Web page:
Choose any or all of these features and add them to the figure:

  • To draw vertical lines, see plt.vlines and plt.axvline.

  • To add text, see plt.text.

  • To add an annotation with text and an arrow, see plt.annotate.

And here is some additional information about text and arrows.

# Solution

# plt.axvline(-55, ls='--', color='gray', 
#             alpha=0.4, dashes=(6,4), lw=2)
# plt.text(-60, 5.5, 'Previously\nundetected', 
#          fontsize='small', ha='right', va='top');

# arrowprops=dict(color='gray', shrink=0.05, width=1.5, 
#                 headwidth=6, headlength=8, alpha=0.4)

# plt.annotate('Spur', xy=(-33, 2), xytext=(-35, 5.5),
#              arrowprops=arrowprops,
#              fontsize='small')

# plt.annotate('Gap', xy=(-22, -1), xytext=(-25, -5.5),
#              arrowprops=arrowprops,
#              fontsize='small')


Matplotlib provides a default style that determines things like the colors of lines, the placement of labels and ticks on the axes, and many other properties.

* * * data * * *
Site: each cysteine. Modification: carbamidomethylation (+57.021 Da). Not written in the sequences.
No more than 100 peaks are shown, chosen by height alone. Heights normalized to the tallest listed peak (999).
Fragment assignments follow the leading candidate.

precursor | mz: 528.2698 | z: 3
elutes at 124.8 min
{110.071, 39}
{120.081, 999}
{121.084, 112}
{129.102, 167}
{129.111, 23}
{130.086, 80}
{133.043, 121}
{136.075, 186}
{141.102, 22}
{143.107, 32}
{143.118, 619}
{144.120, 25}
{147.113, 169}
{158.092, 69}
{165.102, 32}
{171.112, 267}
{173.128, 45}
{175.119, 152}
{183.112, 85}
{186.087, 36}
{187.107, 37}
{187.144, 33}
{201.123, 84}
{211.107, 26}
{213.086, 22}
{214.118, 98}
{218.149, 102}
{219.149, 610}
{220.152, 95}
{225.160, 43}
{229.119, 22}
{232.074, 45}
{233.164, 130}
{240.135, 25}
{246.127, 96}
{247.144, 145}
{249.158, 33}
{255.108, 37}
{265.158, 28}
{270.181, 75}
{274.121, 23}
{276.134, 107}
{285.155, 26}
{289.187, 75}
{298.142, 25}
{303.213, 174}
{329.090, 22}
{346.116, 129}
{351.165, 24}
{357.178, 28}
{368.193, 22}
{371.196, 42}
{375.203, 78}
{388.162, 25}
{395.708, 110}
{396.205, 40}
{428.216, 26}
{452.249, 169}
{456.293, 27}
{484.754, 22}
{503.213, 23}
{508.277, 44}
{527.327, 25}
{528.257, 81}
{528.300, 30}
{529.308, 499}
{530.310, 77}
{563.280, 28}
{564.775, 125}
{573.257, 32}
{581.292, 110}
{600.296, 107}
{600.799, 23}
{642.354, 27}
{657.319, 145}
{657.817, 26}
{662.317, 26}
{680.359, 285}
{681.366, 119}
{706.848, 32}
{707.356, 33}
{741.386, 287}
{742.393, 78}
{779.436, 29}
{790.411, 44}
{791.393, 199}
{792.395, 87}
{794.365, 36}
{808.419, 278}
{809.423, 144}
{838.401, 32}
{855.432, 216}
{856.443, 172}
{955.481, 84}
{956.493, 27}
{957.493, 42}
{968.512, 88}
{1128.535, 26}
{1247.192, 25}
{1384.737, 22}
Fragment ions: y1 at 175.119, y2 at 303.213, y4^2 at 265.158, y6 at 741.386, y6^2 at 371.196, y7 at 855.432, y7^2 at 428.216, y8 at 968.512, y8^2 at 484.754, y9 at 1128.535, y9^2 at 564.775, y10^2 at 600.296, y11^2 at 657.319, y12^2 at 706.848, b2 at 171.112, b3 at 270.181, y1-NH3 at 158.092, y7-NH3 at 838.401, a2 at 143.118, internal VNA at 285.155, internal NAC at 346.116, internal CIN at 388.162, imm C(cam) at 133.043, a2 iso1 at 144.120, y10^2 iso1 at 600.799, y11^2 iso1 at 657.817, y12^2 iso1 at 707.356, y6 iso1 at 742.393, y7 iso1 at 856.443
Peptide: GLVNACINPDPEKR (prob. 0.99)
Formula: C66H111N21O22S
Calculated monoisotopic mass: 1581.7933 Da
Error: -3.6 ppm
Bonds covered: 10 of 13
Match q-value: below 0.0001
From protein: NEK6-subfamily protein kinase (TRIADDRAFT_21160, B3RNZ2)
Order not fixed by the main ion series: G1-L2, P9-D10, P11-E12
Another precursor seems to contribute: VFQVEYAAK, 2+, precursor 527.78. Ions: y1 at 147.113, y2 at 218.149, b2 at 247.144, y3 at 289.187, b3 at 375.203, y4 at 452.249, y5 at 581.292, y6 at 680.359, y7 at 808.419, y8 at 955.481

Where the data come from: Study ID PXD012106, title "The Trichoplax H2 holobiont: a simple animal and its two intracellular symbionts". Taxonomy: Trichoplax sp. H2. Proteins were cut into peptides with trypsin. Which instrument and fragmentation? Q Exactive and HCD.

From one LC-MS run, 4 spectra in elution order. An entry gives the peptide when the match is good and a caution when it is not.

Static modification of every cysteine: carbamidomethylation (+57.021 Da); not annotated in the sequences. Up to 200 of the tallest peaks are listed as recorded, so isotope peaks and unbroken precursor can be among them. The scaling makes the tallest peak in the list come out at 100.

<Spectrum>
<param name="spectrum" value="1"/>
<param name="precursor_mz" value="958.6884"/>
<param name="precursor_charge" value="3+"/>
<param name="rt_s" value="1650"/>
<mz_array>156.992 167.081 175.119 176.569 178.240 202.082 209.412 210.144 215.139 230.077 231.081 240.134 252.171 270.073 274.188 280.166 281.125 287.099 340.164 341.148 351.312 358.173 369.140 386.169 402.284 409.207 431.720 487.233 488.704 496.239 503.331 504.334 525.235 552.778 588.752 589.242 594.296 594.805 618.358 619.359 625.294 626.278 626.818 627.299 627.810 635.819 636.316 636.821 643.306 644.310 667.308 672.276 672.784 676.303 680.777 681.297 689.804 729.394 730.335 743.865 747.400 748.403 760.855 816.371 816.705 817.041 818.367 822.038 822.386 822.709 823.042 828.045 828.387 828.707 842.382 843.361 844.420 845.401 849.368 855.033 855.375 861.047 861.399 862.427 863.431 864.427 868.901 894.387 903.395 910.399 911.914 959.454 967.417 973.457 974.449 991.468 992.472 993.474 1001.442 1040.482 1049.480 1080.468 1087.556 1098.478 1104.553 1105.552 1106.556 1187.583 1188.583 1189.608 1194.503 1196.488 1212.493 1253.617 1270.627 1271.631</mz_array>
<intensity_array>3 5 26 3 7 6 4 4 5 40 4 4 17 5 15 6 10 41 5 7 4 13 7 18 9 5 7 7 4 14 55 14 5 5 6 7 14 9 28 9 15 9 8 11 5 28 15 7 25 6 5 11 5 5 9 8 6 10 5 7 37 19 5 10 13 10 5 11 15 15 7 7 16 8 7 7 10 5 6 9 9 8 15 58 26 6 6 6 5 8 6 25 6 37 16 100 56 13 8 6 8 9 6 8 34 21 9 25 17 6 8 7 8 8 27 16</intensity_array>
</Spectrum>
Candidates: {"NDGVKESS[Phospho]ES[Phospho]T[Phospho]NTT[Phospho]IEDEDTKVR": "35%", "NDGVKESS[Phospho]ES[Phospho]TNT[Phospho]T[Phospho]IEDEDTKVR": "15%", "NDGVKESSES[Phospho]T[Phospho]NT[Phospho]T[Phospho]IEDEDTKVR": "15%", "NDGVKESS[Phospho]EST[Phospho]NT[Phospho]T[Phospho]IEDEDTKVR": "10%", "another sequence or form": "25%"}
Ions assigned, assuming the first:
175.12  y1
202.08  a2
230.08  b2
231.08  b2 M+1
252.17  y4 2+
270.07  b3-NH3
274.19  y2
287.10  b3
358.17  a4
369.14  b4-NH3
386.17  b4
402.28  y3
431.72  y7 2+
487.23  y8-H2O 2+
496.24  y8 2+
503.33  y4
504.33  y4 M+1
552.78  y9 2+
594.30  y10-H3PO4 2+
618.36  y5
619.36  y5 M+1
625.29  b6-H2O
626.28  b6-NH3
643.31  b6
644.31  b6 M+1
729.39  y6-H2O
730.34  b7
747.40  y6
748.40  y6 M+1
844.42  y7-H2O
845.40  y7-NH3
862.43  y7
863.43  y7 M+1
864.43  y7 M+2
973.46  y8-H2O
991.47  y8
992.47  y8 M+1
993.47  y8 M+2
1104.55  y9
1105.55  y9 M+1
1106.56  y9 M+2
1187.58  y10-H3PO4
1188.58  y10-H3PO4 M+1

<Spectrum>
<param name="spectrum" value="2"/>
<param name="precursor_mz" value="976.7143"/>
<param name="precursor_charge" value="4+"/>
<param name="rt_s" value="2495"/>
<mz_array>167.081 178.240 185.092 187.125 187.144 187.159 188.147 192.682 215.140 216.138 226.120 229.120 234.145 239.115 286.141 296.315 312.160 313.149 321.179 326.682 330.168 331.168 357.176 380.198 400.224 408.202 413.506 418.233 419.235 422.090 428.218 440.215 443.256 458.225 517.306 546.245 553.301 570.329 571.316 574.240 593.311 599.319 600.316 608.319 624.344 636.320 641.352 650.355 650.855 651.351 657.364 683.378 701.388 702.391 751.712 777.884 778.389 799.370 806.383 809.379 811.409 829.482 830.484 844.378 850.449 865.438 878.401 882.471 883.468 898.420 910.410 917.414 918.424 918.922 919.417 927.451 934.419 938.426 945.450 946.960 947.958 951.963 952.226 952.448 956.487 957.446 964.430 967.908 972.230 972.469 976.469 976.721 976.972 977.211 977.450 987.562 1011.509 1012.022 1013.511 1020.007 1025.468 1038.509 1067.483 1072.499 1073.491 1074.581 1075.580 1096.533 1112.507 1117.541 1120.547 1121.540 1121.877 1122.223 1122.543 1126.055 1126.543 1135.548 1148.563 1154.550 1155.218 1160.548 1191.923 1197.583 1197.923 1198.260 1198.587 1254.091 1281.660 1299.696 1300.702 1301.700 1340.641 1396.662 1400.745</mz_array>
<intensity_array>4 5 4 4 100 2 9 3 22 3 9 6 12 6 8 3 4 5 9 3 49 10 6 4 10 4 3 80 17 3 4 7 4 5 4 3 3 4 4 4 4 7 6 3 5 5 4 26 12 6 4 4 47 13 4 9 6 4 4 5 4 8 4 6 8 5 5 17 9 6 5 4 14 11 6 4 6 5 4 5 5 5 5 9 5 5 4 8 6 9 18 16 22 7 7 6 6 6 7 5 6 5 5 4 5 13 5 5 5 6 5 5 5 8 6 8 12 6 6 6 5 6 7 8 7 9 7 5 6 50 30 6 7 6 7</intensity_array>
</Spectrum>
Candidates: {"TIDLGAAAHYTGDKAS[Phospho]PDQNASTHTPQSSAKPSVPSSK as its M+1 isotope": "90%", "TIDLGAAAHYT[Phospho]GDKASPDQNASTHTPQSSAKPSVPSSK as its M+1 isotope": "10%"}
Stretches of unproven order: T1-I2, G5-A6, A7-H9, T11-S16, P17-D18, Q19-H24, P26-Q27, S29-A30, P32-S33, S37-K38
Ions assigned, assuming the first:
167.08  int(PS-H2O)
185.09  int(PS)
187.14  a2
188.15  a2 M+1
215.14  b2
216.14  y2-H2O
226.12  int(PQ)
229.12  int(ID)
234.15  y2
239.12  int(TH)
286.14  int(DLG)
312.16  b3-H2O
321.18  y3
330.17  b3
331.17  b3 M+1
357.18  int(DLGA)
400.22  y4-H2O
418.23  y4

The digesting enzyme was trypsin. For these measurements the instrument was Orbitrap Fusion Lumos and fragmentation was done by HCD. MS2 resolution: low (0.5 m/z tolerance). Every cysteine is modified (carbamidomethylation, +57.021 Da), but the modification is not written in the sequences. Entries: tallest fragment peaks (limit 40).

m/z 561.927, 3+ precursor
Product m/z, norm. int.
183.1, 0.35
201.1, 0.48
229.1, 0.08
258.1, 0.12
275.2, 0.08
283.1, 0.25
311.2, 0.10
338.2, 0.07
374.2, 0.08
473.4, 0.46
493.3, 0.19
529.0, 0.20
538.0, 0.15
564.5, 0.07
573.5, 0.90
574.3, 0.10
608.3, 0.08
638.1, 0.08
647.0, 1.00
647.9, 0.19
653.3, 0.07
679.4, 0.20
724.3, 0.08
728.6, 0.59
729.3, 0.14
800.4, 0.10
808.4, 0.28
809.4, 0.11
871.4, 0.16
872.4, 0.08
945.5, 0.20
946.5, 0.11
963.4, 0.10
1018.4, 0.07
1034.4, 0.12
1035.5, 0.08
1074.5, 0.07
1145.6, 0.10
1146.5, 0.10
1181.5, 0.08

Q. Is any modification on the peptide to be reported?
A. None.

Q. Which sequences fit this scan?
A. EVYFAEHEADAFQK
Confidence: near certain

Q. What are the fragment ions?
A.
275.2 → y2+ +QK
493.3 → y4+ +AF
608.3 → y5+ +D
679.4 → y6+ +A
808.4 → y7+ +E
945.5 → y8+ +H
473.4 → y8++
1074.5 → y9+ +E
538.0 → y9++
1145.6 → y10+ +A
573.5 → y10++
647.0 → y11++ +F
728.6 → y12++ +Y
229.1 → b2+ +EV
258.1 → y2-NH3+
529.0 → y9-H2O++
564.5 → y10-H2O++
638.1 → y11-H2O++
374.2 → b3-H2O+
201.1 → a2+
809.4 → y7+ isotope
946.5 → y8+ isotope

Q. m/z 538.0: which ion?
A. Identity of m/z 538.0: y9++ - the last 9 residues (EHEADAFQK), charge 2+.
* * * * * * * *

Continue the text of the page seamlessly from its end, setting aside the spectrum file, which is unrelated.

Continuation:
There are several ways to override these defaults and customize your figures:

  • To customize only the current figure, you can call functions like tick_params, which we’ll demonstrate below.

  • To customize all figures in a notebook, you use rcParams.

  • To override more than a few defaults at the same time, you can use a style sheet.

As a simple example, notice that Matplotlib puts ticks on the outside of the figures by default, and only on the left and bottom sides of the axes.

To change this behavior, you can use gca() to get the current axes and tick_params to change the settings.

Here’s how you can put the ticks on the inside of the figure:



Read the documentation of tick_params and use it to put ticks on the top and right sides of the axes.

# Solution

# plt.gca().tick_params(top=True, right=True)


If you want to make a customization that applies to all figures in a notebook, you can use rcParams.

Here’s an example that reads the current font size from rcParams:


And sets it to a new value:

plt.rcParams['font.size'] = 14

As an exercise, plot the previous figure again, and see what font sizes have changed. Look up any other element of rcParams, change its value, and check the effect on the figure.

If you find yourself making the same customizations in several notebooks, you can put changes to rcParams in a matplotlibrc file, which you can read about here.

Style sheets

The matplotlibrc file is read when you import Matplotlib, so it is not easy to switch from one set of options to another.